Patna-Indore Express derailment: Steps needed to improve rail safety

The Patna-Indore Express train mishap has brought the spotlight back as to what needs to be done to improve rail safety and make train journeys an enjoyable and comfortable experience for millions of its passengers.

Patna-Indore Express derailment: Steps needed to improve rail safety

New Delhi: In one of the worst disasters in the history of Indian Railways, at least 120 persons were killed and over 100 injured before dawn on Sunday when 14 coaches of the Indore-Patna Express derailed near Kanpur in Uttar Pradesh.

The tragedy occurred when the coaches of the Patna-bound train ran off the rails shortly after 3 am near Pukhrayan station, about 60 km from Kanpur city in Uttar Pradesh.

The Patna-Indore Express train mishap has brought the spotlight back as to what needs to be done to improve rail safety and make train journeys an enjoyable and comfortable experience for millions of its passengers.

Nearly four years back, a high-powered committee on railway safety had made some path-breaking recommendations aimed at reducing the casualties in rail accidents.

The high-powered committee was set up by Dinesh Trivedi, the then Railway Minister in 2012 to make recommendations for the improving the railways network. It was chaired by former Atomic Energy Commission chairman Anil Kakodkar

The recommendations made by were to be implemented over a course of five years. Tragically, four years have passed since then and dust seems to have settled over the files containing committee's recommendations.

Sadly, on May 26, 2014, when Narendra Modi took oath of office as Prime Minister along with his council of ministers at the forecourt of the Rashtrapati Bhawan, a train mishap involving the Gorakhdham Express took place in which over two dozen passengers were killed.

Soon after the train mishap, Sadananda Gowda, who was then the railway minister, swung into action, and referred to the recommendations made by the committee to prepare an action plan in this regard.

But before Gowda could take any significant measures, he was replaced by former Shiv Sena MP and Mumbai-based chartered accountant Suresh Prabhu, who had joined the BJP just hours before being appointed a minister. 

Prabhu, a four-time Lok Sabha MP had served as Power and Environment Minister in the Vajpayee government but had since been in political wilderness after having strained ties with the RSS leadership.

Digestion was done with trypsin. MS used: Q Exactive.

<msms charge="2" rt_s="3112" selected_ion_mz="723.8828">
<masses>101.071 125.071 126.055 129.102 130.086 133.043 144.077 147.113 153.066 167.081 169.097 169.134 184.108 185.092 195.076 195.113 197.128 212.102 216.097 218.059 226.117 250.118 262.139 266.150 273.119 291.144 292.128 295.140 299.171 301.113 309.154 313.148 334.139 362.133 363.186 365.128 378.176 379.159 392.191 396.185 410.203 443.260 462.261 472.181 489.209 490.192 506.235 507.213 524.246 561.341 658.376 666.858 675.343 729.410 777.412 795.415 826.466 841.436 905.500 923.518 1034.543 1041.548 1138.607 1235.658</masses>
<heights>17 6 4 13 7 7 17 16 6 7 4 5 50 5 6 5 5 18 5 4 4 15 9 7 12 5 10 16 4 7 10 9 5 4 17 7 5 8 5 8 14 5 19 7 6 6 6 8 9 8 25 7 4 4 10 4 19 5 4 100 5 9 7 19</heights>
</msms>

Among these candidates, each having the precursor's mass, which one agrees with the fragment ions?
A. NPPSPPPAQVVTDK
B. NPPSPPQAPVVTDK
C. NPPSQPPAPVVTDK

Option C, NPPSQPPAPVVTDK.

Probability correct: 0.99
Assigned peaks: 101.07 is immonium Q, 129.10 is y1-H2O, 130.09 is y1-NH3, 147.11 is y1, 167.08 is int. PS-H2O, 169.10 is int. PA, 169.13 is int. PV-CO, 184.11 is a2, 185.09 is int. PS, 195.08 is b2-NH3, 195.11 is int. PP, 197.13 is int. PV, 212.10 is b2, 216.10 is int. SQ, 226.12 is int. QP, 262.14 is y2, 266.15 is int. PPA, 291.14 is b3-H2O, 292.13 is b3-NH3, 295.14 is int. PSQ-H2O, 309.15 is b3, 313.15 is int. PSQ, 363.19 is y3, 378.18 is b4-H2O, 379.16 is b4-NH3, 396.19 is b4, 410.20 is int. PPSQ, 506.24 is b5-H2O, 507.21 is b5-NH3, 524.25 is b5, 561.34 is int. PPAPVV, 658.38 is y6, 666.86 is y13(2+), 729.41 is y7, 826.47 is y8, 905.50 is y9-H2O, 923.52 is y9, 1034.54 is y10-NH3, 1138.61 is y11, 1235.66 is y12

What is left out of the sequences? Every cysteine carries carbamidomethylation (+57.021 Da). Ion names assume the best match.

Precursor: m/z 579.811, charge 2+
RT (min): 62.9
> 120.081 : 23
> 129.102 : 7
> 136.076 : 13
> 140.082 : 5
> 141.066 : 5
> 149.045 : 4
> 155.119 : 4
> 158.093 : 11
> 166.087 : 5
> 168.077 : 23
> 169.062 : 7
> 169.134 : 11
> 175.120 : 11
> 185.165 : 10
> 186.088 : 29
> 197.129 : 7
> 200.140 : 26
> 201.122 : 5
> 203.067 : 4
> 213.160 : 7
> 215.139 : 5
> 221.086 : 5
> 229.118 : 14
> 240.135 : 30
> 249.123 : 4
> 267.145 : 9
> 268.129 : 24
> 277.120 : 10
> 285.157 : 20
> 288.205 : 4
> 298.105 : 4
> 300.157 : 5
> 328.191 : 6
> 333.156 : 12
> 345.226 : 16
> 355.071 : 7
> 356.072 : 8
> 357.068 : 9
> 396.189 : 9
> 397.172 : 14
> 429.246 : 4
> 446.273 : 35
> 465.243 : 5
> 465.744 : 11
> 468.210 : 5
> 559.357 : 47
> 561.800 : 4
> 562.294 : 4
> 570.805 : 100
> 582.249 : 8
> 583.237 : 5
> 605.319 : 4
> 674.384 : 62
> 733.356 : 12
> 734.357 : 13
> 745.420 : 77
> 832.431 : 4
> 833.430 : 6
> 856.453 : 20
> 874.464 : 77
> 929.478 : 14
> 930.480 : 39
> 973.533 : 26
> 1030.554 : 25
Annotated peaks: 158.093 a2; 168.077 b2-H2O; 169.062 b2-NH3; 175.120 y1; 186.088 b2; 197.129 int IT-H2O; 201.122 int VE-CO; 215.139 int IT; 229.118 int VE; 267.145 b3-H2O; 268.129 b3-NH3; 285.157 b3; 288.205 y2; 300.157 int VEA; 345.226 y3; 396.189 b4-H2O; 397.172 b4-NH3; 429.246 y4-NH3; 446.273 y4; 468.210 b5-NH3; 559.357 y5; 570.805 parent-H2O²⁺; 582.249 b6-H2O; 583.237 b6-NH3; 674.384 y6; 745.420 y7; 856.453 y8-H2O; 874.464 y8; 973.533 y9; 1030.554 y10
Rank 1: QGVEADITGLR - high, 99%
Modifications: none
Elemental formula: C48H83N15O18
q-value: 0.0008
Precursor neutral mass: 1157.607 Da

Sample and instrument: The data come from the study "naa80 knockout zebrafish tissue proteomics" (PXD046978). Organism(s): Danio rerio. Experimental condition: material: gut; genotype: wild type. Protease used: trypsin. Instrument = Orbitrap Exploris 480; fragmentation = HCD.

So when Prabhu was given the Rail Ministry, he set out on an agenda to set to transform the  Indian Railways which in the recent years had become a potent tool in the hands of politicians to strengthen their party's voter base in weaker areas. 

Prabhu, is a short span, proved that he was different, unlike his predecessors since he talked about mopping resources through innovative measures.

Through his team of chosen officers, Prabhu carried forward PM Modi's 'Clean India' campaign, both in letter and spirit, with an appeal to millions of passengers to keep trains clean.

Taking cue from the Prime Minister and his cabinet coleague Sushma Swaraj, Prabhu also took to various social media platforms including Twitter in rescuing passengers in distress in the best possible way. 

The Railway Minister also undertook some other important steps aimed at pulling the Railways out of decades of lethargy. Prabhu called for increasing the speed of passenger trains, besides running freight trains with 25 tonnes axle load.

However, in order to do this, the Railways needs to strengthen and repair tracks and rail bridges, replace thousands of unmanned level crossings with over-bridges or underpasses and introducing state-of-the art warning and quick response mechanism.

In this context, the recommendations made by the Anil Kakodkar Committee in 2012 asumes significance. The panel had then concluded that the measures suggested by it would "not only eliminate the accidents at level crossings which account for 65 percent of total deaths due to train accidents, but will also improve the line capacity as trains get held up at busy level crossings gates, holds significance.

It will also save operation and maintenance costs incurred on the gates, the panel had said in its report.

Kakodkar Committee had also suggested a switch over from the ICF design coaches to the much safer LHB design coaches which are much lighter and inflict less damage in the case of an accident.

Suresh Prabhu has often stated that he is working on his "mission zero accident", but to achieve this his ministry requires a huge investment to improve the overall health of the Indian Railways. 

The Railways urgently needs to upgrade the signalling system and strengthening of tracks. The Railway Minister had written to Finance Minister Arun Jaitley for the creation of separate funds for this purpose. Additionally, the Railways also needs at least 1 lakh new personnel to meet its requirements.

The estimates were forwarded after an assessment by an internal committee of the Railway Board comprising officials from signals, mechanical, civil and finance directorate.

In view of the Patna-Indore train tragedy, former railway minister Dinesh Trivedi has made a terse observation. While he praised Prabhu for taking several passenger-friendly stps, he also stressed that ''the time has come for the government to focus more on operations rather than cosmetics.''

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